Another important ECF initiative is the Eye Cancer Bioinformatics Grid (BIG). The mission of the BIG is to provide an infrastructure for sharing eye cancer data, results, and research. It is the first multicenter, international cooperative program focused on improving eye cancer research, diagnosis and patient care. Bio-informatics offers the chance for eye cancer specialists to work together and pool resources. As Eye Cancer Foundation Chairman Dr. Paul Finger says, “There is power in numbers.”

At The ECF, we are proud to do our part in the broader battle against cancer, and to join together with others around the world to celebrate World Cancer Day. We can. I can make a difference in the fight against cancer.


Knowing the Signs of Eye Cancer

Early diagnosis is one of the keys to successful treatment of eye cancer.


The New York Eye Cancer Center has some of the most advanced diagnostic tools and techniques available. These include high frequency and hi-resolution ultrasound imaging for tumors on, in, and behind the eye. We use high definition digital photography, and OCT imaging. In December 2015, NYECC became the first clinic in the United States to use the state-of-art OCT2 imaging machine in a clinical setting.

But all the technology in the world won’t help if patients never come in for an examination.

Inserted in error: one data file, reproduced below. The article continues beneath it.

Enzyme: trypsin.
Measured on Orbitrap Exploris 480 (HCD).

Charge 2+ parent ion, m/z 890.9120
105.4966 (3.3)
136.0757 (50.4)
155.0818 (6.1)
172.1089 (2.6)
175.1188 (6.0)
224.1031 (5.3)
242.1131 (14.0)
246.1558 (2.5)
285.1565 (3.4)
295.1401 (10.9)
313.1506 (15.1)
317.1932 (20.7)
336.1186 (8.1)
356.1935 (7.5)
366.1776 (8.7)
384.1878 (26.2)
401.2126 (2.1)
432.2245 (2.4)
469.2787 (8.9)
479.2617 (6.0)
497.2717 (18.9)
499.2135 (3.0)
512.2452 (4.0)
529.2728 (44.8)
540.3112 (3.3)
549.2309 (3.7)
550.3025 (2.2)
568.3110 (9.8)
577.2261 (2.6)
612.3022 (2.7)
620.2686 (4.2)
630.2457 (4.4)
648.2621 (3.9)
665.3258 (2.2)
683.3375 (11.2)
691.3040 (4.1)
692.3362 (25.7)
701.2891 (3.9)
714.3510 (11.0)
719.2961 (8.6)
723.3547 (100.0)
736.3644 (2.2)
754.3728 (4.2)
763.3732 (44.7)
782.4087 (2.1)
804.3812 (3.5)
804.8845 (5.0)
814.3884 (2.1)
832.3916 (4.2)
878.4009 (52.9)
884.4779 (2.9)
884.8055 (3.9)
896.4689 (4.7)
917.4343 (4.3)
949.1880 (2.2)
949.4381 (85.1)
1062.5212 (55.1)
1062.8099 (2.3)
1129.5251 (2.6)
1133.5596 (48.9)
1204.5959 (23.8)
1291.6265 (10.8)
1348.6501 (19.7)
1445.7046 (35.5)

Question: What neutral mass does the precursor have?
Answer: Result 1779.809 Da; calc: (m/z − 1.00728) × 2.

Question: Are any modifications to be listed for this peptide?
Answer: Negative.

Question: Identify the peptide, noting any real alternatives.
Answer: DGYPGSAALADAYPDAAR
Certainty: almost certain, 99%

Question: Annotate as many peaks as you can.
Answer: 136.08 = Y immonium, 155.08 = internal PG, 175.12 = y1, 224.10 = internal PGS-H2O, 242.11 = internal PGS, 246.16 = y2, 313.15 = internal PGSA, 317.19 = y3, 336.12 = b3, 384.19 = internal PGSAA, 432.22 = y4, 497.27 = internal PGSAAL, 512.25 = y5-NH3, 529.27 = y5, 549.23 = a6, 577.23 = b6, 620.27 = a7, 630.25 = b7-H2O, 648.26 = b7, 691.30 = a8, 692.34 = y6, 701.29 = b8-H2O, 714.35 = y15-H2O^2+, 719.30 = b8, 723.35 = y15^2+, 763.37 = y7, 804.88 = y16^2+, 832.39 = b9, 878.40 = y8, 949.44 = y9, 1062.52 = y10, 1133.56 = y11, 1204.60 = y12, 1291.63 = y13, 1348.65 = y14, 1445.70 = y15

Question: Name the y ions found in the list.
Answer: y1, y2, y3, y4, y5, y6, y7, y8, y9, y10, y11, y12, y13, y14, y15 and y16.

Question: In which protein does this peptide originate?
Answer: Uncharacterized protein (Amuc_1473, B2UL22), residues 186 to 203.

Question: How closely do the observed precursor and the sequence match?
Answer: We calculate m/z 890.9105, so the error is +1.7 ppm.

Eyelid, conjunctival, and corneal tumors are the easiest for patients to recognize. However intraocular and orbital tumors behind the eye are more difficult. Most patients with choroidal melanoma have no symptoms at all. These tumors are found by routine eye examinations, which highlight the need for everyone to periodically see their general ophthalmologist.

When symptoms do occur, it is crucial to know the signs and symptoms of eye cancers.

  1. Flashes of light.
  2. Squiggly lines, or floating objects.
  3. Dark spot(s) on the iris.
  4. Dark areas on the conjunctiva – the white of the eye.
  5. Bulging or swelling of the eye or eyelid.
  6. Pain in or around the eye.
  7. Loss of eyelashes
  8. Changes in the shape or size of the pupil.
  9. White pupil.
  10. Misdirection of the eye.
  11. Excessive tearing or blood in the tears.

In children, a white spot can appear in the pupil known as“leukocoria.” This is best seen when light shines into the eye and is a common sign of retinoblastoma. This often shows up in flash photography.

Of course, these symptoms don’t necessarily mean you have eye cancer, but if you notice any of them, you should visit your eye doctor as soon as possible.

Remember that eye cancer often develops with no symptoms at all. This is why annual eye exams are crucial.

By knowing the signs and symptoms, getting regular eye exams, and acting quickly if any abnormalities appear, you can drastically increase your chances of catching eye cancer in its early stages.

Early, accurate diagnosis and prompt treatment can save both your vision and your life.

In the meantime, Dr. Finger says, “Think of Sunglasses as Sunblock for your Eyes.” Tm

Get to Know Dr. Finger (Video)

A new video offers a personal glimpse into the work of New York Eye Center Director Dr. Paul Finger.